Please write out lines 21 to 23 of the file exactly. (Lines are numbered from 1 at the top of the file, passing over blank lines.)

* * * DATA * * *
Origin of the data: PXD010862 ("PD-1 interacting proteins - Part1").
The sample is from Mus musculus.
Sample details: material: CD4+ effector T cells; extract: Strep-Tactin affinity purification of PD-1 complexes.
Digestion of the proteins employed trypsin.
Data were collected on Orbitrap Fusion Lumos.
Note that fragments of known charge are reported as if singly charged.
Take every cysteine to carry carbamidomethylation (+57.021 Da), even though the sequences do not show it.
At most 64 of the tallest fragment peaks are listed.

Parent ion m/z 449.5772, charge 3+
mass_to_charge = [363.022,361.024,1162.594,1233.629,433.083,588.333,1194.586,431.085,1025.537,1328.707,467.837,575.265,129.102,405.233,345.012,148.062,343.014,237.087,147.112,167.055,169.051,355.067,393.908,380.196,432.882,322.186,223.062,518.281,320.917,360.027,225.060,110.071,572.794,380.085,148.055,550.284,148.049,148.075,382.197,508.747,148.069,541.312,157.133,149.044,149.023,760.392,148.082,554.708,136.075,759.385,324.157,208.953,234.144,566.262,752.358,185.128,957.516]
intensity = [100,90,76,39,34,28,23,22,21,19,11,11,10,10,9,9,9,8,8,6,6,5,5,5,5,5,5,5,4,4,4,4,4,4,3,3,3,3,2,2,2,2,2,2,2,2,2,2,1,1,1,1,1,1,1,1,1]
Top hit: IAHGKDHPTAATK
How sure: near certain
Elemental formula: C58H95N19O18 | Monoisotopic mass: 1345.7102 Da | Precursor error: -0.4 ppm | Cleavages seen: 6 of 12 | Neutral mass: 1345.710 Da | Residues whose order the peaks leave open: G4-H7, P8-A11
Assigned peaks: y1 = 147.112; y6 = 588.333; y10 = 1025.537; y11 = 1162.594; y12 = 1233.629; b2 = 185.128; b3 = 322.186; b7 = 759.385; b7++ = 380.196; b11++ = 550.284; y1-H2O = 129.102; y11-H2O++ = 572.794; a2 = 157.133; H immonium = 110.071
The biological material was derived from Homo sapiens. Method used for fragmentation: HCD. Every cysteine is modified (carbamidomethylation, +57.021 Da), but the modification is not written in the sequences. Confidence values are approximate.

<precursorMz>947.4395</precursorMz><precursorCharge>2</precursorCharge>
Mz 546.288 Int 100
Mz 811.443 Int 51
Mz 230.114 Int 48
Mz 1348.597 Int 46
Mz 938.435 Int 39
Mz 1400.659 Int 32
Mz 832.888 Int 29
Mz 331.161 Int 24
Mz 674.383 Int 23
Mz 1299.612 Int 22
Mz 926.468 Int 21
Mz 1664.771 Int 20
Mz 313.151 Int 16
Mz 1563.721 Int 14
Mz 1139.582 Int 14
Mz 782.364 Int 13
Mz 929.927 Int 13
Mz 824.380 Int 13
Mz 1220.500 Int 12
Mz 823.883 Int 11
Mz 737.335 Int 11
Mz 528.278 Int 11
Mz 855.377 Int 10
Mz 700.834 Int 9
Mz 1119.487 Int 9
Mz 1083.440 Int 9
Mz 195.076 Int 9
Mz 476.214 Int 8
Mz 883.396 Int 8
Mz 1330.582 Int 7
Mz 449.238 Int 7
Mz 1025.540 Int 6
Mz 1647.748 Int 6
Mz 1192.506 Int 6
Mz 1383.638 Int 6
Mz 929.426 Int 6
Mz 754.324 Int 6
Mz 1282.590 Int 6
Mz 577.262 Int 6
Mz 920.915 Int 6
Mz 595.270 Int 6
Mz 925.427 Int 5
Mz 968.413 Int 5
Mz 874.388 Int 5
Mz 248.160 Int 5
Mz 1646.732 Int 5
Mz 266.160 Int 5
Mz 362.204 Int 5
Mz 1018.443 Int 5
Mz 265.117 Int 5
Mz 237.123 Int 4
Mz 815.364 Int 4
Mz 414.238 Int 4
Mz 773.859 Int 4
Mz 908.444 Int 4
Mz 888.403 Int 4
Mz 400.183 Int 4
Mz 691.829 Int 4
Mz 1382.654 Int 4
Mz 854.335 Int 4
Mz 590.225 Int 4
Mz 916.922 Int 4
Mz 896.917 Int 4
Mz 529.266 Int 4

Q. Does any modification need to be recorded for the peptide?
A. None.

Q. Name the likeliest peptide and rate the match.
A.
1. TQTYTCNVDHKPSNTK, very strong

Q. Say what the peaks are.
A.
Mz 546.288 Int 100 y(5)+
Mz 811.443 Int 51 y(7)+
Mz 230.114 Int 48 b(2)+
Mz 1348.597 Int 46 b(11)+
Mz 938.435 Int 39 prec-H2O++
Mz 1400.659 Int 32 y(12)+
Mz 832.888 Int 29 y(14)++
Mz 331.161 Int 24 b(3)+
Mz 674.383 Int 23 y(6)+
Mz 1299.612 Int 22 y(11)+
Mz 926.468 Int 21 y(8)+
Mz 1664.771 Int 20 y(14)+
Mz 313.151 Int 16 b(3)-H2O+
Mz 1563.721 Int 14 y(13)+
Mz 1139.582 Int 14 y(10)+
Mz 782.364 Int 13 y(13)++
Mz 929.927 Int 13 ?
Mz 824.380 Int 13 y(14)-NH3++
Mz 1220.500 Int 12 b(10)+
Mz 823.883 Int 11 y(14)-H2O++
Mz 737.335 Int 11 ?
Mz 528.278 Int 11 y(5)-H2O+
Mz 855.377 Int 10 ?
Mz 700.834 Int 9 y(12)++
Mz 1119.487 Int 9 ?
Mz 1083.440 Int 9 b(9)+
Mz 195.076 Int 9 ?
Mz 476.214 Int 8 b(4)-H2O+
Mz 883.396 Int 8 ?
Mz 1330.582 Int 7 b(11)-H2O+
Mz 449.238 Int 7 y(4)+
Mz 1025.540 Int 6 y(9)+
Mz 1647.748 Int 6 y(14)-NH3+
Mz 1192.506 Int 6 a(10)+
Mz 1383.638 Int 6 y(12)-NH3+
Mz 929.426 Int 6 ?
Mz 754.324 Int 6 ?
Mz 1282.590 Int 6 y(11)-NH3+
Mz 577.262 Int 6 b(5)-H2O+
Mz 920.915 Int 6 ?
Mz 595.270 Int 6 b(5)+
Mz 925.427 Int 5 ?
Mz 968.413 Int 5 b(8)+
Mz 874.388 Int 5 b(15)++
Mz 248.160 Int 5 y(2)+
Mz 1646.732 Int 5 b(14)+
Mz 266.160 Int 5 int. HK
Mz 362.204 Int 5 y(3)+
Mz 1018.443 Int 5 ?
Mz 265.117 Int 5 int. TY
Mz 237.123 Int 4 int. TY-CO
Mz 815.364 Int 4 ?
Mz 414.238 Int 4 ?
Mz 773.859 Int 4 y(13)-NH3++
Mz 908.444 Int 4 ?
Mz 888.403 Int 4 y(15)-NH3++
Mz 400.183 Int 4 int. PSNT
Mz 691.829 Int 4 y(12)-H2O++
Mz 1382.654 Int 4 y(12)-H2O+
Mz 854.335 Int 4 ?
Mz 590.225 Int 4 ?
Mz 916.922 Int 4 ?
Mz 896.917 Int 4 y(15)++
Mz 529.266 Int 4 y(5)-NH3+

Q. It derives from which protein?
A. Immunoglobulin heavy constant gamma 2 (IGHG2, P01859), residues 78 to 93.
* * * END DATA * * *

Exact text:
Mz 1348.597 Int 46
Mz 938.435 Int 39
Mz 1400.659 Int 32